Monday, August 07, 2006

Incongruent Life 2006

This year so far has been particularly difficult and trying; yet also one of the most profitable. I have completed my 2nd masters, however the most valuable lessons I have learned and experiences I have acquired had little to do with the academic knowledge or experiences gained during and through acerbic debates. I have learned a different set of values:

I have learnt to cope with many difficulties, endure and overcome trappings, pitfalls and pain of studying under stress. I have learned to collaborate with “virtual” people I’ve never met before nor will ever meet. Sadly, my last semester turned out to be rather barren when it came to collaboration. However, I attribute this to the fact that my fellow master graduating students in their last throws of study focused on crossing into the light at the end of a long and hostile tunnel. What I found particularly difficult to be is that for the 1st time I did not have a single student who shared my interest in my research project - Cognitive Information Continuum Model (C-ICM).

However, let this be understood correctly, I blame no one for this since my research project was way off this planet.

I have learned that individually conceived projects are far more difficult than pre-defined or parameterized projects. However, the real value of being off this planet has been the realization that there's more to life than:

  • pursuing complex concepts and esoteric theories
  • student life
  • intellectual pursuits of one’s own mind and
  • there’s more to relationships than committing oneself entirely to books and the works of others, regardless how noble or clever or engaging the authors and their works may be.

I have learned that Virtual is Real yet without flesh it is inanimate. Flesh is more real than virtual, and that physical affection is more sentient than even the most sensual virtual sensation.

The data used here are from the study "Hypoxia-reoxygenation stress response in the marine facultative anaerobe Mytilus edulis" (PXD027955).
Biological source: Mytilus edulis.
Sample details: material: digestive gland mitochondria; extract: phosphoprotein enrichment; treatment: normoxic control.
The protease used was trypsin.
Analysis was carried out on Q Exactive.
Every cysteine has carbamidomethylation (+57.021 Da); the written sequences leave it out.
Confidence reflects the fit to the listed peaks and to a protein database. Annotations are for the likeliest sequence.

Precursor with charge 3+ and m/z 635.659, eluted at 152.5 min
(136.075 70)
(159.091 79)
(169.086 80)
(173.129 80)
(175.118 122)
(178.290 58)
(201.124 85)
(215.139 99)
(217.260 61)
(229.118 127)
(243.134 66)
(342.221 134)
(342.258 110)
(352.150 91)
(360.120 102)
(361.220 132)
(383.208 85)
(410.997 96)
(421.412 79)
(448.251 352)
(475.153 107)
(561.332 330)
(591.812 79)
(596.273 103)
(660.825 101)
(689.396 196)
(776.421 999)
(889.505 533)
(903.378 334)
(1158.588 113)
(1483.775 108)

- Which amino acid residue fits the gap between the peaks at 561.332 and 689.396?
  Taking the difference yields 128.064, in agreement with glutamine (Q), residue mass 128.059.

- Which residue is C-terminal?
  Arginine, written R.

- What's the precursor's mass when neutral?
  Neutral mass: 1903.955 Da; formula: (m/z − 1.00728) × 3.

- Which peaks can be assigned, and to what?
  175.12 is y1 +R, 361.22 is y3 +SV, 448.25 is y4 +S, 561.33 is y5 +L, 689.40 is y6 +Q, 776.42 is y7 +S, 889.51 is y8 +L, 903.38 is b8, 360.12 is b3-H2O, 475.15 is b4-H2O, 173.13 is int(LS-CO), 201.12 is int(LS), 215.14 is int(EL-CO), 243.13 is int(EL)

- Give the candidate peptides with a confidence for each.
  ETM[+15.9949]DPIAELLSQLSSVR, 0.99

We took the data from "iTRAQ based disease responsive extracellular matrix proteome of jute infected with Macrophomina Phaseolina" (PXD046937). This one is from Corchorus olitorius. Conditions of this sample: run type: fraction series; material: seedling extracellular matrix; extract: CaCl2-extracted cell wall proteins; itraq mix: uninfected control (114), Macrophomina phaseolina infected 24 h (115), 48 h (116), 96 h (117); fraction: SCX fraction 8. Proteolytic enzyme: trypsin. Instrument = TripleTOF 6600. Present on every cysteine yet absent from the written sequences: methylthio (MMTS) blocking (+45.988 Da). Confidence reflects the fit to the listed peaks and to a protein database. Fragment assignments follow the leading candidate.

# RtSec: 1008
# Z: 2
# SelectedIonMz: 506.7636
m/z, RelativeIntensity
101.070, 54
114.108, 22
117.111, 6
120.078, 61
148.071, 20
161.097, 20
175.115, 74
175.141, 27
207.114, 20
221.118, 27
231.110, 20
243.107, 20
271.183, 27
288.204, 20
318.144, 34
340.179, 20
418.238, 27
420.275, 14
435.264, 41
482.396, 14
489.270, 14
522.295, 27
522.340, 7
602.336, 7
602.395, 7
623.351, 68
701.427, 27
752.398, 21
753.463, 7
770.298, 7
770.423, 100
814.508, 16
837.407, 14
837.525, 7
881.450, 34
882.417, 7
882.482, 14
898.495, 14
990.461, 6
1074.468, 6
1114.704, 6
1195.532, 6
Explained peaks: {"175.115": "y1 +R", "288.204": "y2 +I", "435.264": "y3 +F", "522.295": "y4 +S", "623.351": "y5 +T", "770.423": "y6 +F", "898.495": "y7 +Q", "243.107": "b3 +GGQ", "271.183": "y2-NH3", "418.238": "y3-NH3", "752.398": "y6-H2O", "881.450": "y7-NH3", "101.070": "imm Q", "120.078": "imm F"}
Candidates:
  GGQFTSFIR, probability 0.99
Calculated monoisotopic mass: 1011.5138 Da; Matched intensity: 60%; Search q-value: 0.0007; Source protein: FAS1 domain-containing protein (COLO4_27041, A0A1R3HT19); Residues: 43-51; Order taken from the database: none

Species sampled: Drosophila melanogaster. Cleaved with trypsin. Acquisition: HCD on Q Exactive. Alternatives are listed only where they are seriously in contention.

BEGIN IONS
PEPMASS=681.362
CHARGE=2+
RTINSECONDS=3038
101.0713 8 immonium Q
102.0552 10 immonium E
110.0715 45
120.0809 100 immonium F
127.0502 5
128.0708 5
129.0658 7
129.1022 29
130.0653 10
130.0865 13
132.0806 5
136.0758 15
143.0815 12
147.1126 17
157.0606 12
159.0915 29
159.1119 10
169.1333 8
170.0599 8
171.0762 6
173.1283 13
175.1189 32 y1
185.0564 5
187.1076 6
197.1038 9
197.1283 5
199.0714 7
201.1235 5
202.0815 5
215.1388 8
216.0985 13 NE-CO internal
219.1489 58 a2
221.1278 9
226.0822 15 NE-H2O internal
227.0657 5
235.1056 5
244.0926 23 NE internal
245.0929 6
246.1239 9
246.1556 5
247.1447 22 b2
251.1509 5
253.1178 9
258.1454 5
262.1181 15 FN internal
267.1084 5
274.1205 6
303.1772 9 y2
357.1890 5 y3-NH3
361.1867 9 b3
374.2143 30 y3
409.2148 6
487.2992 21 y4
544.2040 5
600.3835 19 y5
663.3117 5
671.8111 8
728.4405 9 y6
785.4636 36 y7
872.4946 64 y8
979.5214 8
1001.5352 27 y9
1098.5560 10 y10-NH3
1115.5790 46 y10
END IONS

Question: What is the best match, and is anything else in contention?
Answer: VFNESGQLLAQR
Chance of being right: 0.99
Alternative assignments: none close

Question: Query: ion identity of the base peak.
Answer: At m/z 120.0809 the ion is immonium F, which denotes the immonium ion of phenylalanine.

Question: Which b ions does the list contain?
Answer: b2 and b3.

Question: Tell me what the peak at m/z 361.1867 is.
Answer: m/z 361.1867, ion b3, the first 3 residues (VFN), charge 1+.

I have learned that event the entire supercomputer grid with all its AI, neural networks and digitized knowledge does not come even close to a child’s smile or giggle or my a twinkle in my wife’s eyes.

During my last semester I have never slept so little in my life yet dreamed so much. I have never mourned the death of a virtual person or even a demise of entire virtual communities, yet I cried my eyes dry when a loved one passed away. I have learned that I have been quicker to get on the net than get on with my family, thus I have lost far more than I gained.

I have met some wonderful people both students – from my classes and from classes of other courses - and have built a few enduring relationships which stretch far beyond the confines and domains of the virtual class rooms.

I have learned that nearly all of my mishaps were self inflicted and have no one to blame for them. I had to fight my own demons because I did not notice the love, affection and protection of those who cared.

I have learned that the Internet stores vast amount of information and most of it is totally useless. The life span of any knowledge on the net is short. However, I also learned that without the Internet and the WWW, we would literally fight more physical wars instead of virtual. Without the Internet and the WWW communities would be poorer in every respect.

I have learned that despite much junk and pollution, the Internet is the richest repository of all sorts of wonderful things and I have learned how to find them without getting bogged down in the deluge of cyber gunk.

I have learned how little I know, yet today I know more than I knew when I began my sojourn with Internet Studies.

I have learned that kindness worth more than clinical intellect and that one trait that distinguishes us from machine is that we can make mistakes; machines are just too dumb for that.

I have learned to appreciate my teachers, yet I have not thanked them enough, so I may as well take this opportunity to thank at least Dr. Helen Merrick, who’s been one of the kindest academics I’ve ever met and whose care helped me through to the finish line of this endurance run.

Thank you Helen.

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